James Cleverly highlights Iran's responsibility for drones killing Ukrainians

UK Foreign Secretary won't be drawn on continued negotiations with Tehran while its kamikaze drones supplied to Russia target civilians

Foreign Secretary James Cleverly making his keynote speech in the Foreign Office on Monday. He condemned Iran's supply of kamikaze drones to Russia as "unacceptable" for killing Ukrainian civilians. Getty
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Britain’s Foreign Secretary has condemned as “unacceptable” Iran’s supply of drones that are killing civilians in Ukraine, during his first keynote speech on Monday.

James Cleverly also emphasised that it was a “priority” to prevent Tehran from building nuclear weapons while avoiding a question over halting talks with Iran while it exports weapons to Russia.

Speaking to ambassadors and diplomats in the Foreign Office to outline his approach to the UK diplomatic agenda, he also stressed that Britain remains a “reliable” ally despite the political chaos that has seen three prime ministers within the space of two months earlier this year.

Following his first speech as Foreign Secretary, Mr Cleverly was asked to give an undertaking that there would be no nuclear negotiations with Iran as long as public executions and drone bombings of Ukrainian cities continue.

“Our priority is to prevent Iran from acquiring nuclear weapons,” he replied. “But in parallel to that we will continue to act, to respond when Iran's actions are unacceptable, like for example, providing military drones which are being used to target civilians and civilian infrastructure by Russia in Ukraine.”

Mr Cleverly, who has been in post for three months, argued that Britain would attempt to “steer Iran into a better direction” that would be “a version of itself, that would be a good neighbour in the region”.

He suggested that the Tehran regime would benefit significantly if “they were willing to change their behaviours” and become “an inclusive member of the international community”.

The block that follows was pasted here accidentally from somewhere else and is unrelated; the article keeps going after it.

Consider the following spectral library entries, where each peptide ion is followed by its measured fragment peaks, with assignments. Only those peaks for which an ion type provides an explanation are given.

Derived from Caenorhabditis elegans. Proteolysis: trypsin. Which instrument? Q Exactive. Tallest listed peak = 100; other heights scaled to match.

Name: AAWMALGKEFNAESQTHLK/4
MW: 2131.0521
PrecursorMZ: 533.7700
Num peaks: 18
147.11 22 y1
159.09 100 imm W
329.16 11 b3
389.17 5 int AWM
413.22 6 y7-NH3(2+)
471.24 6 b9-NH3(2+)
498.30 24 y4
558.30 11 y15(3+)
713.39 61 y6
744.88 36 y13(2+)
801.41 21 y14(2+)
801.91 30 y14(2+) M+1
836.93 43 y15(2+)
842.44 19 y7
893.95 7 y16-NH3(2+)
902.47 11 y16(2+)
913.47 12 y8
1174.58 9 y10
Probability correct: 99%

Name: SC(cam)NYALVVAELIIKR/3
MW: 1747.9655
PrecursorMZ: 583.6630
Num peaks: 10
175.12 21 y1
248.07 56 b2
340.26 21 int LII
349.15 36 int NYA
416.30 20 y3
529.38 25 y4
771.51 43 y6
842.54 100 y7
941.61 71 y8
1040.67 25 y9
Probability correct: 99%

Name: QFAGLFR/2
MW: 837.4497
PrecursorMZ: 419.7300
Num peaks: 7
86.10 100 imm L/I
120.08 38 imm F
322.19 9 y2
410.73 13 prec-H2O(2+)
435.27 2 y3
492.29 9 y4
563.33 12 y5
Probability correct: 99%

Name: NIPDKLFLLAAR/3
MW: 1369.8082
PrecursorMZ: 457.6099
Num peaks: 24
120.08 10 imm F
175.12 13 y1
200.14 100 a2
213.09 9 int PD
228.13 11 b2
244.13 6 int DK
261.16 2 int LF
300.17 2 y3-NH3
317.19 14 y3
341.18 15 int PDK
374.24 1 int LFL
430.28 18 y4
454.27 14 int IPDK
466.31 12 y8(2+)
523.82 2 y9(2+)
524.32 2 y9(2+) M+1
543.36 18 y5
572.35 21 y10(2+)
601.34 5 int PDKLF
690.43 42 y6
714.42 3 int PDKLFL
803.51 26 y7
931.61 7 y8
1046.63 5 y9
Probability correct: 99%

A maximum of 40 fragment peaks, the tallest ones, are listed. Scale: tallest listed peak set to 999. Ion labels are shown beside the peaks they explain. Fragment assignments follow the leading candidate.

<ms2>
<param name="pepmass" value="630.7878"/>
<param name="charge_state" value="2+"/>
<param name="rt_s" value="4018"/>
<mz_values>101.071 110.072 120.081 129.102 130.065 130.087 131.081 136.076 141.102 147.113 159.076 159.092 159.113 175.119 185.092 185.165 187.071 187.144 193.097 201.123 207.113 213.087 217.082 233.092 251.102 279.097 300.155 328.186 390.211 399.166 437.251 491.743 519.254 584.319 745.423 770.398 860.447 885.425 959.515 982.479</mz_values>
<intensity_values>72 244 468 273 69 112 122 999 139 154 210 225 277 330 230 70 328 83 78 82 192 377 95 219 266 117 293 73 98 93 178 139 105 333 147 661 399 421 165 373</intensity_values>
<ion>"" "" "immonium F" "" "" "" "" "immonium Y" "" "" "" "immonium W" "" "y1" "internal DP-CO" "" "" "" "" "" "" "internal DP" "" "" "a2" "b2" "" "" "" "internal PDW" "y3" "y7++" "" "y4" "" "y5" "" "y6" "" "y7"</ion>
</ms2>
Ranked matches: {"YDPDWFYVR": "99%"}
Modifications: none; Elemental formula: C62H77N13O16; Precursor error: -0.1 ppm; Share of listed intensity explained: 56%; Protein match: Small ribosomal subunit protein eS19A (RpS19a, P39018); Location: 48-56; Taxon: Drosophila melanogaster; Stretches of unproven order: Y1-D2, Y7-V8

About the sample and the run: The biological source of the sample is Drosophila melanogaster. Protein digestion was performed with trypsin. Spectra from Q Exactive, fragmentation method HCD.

But the politician, 53, insisted he would not “negotiate through the microphone from a distance” and was involved in talks that were “done in close co-operation with our international friends and partners and directly with the Iranians”.

An Iranian Shahed drone downed near Kupiansk, Ukraine last month.  AP

He was also questioned about Britain’s standing in the world following the recent political chaos, including the resignation of Boris Johnson over the Partygate scandals and the financial turmoil caused by the proposed unfunded tax cuts during Liz Truss' short premiership.

He insisted that Britain was a “foundations stone nation” that had “incredibly robust institutions” which could survive such political upheaval.

“You talk about the short-term turmoil that we've experienced, and of course that has been broadcast all over the headlines but when I speak to my interlocutors around the world, one of the things that they remark upon incredibly positively is the stability that they see at the foundation level.”

Britain’s friends and allies welcomed its legal, political and business institutions that were “incredibly robust, predictable and reliable”, he said.

“That predictability and reliability underpinned by the rule of law is underpinned by a very, very stable political framework that we offer to the world”, Mr Cleverly insisted.

The UK would continue to work “most closely with those countries” that shared those values and “have stood shoulder-to-shoulder with us for many, many decades”.

But the UK could not “just hang on to the comfort blanket of our pre-existing friendships and alliances” and needed to ensure “that we're having conversations with those countries that are all also being wooed by other philosophies”.

Britain needed to “sell the benefit” of its stable institutions and its adherence to international law, using “peaceful mechanisms for dispute resolution”.

In his speech he pledged to make a “sustained effort to revive old friendships and to build new ones”, reaching far beyond “our long established alliances”.

In reference to the growing power of China, India and Gulf countries, he lauded this as a positive development that showed the world was becoming wealthier.

“We don't view the changing balance of power with any sense of loss, or any sense of threat,” he said. “The reason why the world's geopolitical centre of gravity is moving south and east is precisely because hundreds of millions of people have escaped poverty. That is the single most wondrous development of my lifetime and a vindication of the world order.”

Updated: December 12, 2022, 2:11 PM